Anyway, the pups and I were up and out on the trail early and did a couple of miles through the lush forest and were back at camp just after sunrise. Mia was in the front seat, Wilson was tethered to a handle on the side of the RV via a 12' strap/leash. We ALWAYS attach our pups either to us or to the RV and never let them run loose. All of a sudden Wilson jumped up with a growl and snarl and lunged towards the river with a force that shook the RV when he got to the end of the tether. I looked up and saw that he was almost nose-to-nose with a big momma black BEAR, and THREE cubs! The bears had been hiking down the trail and for some reason turned and headed down into our campsite directly at Wilson - they were not charging, that was just the direction they wanted to go and Wilson happened to be sitting there.
I leaped out of the RV and grabbed the strap and pulled him back as quickly as I could, using the full weight of my body as I fell back into the van and somehow I got him inside and the door closed. It all happened just that fast - a second or two. While the bear was not charging Wilson, no doubt if Wilson had broken loose from the tether - or had not been tethered at all the way a lot of other dogs are, momma bear would have probably simply reached out and swiped him and he'd be dead (to protect her cubs).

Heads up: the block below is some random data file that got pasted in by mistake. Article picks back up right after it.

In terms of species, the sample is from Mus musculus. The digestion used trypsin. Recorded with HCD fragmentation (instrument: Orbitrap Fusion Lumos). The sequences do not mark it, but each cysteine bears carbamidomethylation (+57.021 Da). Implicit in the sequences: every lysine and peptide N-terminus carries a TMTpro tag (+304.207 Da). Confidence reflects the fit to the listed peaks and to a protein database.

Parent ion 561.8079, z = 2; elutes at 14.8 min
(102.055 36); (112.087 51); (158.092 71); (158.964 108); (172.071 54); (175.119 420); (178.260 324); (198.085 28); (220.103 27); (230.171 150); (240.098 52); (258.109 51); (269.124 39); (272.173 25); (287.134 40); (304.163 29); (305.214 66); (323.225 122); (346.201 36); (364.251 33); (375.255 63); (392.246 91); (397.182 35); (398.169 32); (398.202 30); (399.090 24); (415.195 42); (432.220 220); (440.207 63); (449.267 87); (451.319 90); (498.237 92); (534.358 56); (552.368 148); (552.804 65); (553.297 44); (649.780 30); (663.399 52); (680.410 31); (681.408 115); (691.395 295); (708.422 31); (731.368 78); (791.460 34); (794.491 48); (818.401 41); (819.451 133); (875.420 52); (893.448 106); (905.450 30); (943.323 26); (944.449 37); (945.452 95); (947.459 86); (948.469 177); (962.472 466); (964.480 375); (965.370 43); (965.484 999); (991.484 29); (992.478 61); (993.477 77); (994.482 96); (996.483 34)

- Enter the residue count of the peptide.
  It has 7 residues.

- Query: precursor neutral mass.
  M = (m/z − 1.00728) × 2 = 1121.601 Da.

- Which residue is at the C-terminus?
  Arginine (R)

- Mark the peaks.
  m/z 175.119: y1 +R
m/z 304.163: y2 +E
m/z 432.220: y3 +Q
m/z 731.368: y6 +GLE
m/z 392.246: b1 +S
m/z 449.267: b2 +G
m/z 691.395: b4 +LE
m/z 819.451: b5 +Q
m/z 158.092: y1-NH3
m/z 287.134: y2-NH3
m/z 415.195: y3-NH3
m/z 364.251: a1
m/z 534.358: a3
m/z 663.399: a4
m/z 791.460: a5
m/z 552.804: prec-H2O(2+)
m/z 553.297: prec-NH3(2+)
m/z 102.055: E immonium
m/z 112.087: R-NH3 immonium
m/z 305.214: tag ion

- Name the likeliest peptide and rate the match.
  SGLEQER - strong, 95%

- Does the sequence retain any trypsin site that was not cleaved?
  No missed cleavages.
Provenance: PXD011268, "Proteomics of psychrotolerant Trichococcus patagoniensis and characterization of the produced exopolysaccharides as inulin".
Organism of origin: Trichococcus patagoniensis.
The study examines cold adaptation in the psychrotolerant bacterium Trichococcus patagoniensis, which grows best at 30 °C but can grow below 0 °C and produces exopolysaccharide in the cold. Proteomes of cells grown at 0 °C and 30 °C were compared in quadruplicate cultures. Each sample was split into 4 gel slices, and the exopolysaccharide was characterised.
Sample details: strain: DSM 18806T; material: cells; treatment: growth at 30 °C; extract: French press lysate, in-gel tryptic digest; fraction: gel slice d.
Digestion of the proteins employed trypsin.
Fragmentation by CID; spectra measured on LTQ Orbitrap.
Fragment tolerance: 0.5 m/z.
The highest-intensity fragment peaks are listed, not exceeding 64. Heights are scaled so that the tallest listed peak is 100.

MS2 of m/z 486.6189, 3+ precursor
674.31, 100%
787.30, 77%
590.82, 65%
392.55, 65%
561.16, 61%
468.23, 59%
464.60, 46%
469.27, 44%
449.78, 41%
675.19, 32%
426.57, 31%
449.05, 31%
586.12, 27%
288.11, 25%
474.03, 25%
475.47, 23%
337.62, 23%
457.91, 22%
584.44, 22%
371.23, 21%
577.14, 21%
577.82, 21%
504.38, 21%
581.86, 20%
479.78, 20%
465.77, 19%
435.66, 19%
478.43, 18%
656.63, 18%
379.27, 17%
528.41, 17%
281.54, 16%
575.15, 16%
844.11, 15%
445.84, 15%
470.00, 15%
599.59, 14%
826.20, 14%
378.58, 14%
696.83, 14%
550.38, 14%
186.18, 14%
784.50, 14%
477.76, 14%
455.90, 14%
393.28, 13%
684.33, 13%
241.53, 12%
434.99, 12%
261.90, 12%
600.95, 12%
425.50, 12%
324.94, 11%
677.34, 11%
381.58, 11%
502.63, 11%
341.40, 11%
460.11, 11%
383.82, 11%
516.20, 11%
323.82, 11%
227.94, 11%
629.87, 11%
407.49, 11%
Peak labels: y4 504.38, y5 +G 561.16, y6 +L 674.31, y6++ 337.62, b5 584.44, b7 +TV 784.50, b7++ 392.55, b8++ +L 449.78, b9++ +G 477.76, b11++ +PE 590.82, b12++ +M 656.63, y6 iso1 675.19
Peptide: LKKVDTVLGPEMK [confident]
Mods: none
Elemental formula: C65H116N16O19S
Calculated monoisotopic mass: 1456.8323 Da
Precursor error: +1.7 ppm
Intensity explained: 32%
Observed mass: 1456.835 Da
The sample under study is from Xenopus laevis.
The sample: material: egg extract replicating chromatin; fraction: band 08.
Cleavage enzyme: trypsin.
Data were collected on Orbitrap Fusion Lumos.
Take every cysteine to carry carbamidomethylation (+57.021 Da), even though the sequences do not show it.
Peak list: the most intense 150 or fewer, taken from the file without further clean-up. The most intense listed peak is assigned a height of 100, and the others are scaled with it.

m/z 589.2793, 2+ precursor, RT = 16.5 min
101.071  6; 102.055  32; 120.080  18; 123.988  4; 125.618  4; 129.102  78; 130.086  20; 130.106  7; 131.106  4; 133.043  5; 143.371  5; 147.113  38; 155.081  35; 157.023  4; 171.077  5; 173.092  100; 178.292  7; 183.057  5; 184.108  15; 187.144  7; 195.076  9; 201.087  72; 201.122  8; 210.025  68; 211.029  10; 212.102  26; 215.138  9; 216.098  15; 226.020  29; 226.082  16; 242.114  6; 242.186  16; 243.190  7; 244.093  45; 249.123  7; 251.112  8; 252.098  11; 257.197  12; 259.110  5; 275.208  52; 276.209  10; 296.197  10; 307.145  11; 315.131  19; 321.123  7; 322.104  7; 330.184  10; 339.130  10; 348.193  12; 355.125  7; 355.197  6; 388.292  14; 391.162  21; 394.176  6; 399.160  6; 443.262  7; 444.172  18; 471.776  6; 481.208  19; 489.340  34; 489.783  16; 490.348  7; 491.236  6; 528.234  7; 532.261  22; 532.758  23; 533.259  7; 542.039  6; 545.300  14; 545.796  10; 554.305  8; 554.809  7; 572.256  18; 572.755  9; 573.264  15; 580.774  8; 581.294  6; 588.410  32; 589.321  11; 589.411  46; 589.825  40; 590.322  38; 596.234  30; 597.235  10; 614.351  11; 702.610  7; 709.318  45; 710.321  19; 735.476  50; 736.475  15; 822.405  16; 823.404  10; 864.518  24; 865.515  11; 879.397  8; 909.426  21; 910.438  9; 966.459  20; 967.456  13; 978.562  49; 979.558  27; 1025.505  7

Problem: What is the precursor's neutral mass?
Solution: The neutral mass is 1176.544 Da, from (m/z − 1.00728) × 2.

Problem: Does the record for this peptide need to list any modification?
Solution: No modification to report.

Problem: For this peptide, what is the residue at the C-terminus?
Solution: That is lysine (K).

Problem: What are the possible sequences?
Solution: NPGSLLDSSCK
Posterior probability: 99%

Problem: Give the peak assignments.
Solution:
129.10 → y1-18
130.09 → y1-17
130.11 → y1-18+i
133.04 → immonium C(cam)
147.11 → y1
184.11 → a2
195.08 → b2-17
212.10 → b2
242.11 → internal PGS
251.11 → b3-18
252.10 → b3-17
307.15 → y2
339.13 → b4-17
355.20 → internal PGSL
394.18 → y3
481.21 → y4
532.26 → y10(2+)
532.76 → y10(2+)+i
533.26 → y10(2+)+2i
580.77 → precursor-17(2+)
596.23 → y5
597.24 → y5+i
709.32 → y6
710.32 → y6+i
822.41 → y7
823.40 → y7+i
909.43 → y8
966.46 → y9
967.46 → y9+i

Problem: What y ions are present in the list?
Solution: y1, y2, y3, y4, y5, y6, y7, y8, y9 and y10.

The four bears continued on through the campground and on up into the woods and out of sight. WHEW!!!
This evening as I was walking the pups along that same trail next to the river at dusk, and as I was so proud of our pups since they'd been calmly hiking on heal together at my feet, a dog came out of nowhere and attacked them. Both our dogs turned towards the dog to defend themselves, and for a few moments I had three dogs at my feet all snarling and biting. I was powerless to do anything, and was pulled down the hill a little ways off the trail. The owner of the other dog came running out and was able to grab his dog and get everyone apart, helped out with my momentum as I pulled back on the leashes and fell to the ground on the trail. I know there are many dogs that are so well trained they will heal and stay put no matter what, but many dogs if unleashed can get into trouble - it is their nature - and the simple fact is the law says they must be leashed, so gosh darn it, LEASH YOUR DOGS ALWAYS whenever you are anyplace other than your own yard.